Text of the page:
Mar 5th 2009 | GOMA AND KIGALI
From The Economist print edition
Two rival countries have joined forces to hammer the militias that have devastated eastern Congo for so long
SCRUFFY but happy, Timothy is keen to talk about his new life in Rwanda. A former captain in a guerrilla army across the nearby border in the dense jungles of eastern Congo, he has spent most of his life fighting against the present government of Rwanda. Now, however, he has turned himself in and gone back to the land of his birth, where he is on a two-month course run by his former adversaries to reintegrate him into Rwandan society.
He starts early every morning, packing in six hours of “discussion” on such topics as patriotism, the history of Rwanda, and “the role of youth in national development”, before breaking for football. Timothy realises that he must “forget everything about guns” and “learn to co-operate with civilians”. He is learning a lot of other useful stuff too. “Men used to beat women,” he says, but apparently you cannot do that any more. “When she is wrong, you have to talk to her, not treat her like a goat.”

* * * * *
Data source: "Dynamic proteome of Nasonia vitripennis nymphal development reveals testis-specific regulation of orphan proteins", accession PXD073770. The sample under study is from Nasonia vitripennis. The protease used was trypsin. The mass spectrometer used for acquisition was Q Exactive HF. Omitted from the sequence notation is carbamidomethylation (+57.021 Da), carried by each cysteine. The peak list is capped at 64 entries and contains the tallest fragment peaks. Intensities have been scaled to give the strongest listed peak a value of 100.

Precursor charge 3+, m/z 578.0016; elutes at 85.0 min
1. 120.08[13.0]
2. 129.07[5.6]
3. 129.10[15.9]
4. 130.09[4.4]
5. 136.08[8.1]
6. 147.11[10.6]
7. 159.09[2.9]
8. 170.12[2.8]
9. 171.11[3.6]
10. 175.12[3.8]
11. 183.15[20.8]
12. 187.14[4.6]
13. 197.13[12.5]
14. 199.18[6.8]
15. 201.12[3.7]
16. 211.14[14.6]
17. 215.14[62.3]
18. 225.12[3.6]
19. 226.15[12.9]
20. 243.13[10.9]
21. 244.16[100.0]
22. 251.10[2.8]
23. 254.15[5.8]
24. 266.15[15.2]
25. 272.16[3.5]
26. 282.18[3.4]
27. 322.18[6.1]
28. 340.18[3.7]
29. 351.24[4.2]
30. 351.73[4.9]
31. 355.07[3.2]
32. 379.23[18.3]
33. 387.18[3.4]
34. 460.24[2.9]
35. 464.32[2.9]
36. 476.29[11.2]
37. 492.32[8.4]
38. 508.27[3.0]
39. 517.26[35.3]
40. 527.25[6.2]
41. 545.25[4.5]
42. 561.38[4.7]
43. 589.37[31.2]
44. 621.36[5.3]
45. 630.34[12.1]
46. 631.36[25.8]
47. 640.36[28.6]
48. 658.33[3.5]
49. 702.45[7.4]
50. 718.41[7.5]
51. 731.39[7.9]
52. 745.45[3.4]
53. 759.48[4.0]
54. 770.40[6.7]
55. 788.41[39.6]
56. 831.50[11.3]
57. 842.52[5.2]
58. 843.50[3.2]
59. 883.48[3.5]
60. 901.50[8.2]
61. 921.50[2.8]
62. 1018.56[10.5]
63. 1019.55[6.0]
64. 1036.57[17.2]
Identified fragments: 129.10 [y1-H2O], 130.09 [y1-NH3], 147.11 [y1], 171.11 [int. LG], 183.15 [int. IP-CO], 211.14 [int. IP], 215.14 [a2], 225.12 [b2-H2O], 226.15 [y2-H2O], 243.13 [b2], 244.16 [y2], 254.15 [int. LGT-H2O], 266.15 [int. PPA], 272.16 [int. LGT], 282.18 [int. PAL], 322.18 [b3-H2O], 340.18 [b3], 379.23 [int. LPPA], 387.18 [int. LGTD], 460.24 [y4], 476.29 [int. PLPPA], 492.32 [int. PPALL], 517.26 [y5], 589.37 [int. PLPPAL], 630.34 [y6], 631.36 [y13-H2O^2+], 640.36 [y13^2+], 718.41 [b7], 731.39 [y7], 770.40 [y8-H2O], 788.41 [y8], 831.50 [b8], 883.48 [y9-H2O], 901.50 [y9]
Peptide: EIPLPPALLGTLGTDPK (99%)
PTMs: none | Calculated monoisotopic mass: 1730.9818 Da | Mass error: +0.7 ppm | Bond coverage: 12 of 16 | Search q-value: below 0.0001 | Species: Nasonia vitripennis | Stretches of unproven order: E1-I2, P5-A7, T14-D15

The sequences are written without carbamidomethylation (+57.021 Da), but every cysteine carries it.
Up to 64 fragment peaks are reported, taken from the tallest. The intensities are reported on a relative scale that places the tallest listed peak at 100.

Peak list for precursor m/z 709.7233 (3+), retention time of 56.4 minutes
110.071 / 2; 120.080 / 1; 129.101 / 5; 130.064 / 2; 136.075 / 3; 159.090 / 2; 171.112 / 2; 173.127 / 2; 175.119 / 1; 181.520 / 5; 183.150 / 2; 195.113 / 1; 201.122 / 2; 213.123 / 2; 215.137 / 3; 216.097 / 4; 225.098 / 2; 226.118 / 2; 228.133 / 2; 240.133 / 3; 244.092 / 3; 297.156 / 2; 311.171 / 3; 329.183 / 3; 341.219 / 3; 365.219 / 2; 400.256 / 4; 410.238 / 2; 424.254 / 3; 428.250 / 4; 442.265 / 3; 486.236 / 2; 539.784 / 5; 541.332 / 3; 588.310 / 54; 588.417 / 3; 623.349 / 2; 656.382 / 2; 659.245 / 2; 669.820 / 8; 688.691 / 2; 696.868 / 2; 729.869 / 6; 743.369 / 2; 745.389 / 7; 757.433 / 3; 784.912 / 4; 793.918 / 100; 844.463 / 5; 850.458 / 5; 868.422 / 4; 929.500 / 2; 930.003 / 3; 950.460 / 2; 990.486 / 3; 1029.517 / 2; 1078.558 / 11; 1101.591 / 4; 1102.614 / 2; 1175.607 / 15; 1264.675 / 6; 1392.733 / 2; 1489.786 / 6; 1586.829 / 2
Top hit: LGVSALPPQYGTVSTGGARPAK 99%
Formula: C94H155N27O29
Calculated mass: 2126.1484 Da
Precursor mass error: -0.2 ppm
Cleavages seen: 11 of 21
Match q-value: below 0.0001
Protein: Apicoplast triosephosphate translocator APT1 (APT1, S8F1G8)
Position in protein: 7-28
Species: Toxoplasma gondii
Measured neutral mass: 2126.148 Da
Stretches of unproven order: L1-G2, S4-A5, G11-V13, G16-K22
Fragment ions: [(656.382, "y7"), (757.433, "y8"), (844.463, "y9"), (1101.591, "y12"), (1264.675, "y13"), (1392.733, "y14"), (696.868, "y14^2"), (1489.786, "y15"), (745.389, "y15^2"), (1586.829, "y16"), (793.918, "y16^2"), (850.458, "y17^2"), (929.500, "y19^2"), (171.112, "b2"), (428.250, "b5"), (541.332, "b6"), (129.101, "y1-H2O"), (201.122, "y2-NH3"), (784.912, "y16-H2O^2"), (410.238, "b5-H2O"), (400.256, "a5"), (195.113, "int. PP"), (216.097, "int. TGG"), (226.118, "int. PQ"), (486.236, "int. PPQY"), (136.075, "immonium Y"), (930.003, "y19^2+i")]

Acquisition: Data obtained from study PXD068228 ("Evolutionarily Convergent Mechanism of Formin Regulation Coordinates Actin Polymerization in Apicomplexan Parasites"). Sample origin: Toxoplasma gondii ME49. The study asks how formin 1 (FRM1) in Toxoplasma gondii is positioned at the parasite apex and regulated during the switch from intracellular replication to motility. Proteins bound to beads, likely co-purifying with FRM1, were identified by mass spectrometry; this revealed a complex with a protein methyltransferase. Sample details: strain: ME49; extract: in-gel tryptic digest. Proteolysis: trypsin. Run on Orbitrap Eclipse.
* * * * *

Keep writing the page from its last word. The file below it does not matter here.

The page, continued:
Timothy’s re-education at the Mutobo demobilisation centre near Ruhengeri in north-west Rwanda is the best hope in years that the long, devastating conflict between Rwanda and Congo may be abating. He and hundreds like him are being persuaded to give up their arms by the force of a new alliance between the two old foes. If this new alignment of military and political power eventually leads to peace in the region, the Rwandan genocide of 1994 may at last cease to cast its long shadow over the Great Lakes region (see map).
Read the full article at The Economist. This is the kind of news we keep an eye on, since it's all happening so close to us and it involves the same ethnic groups as the war in the 1990s here.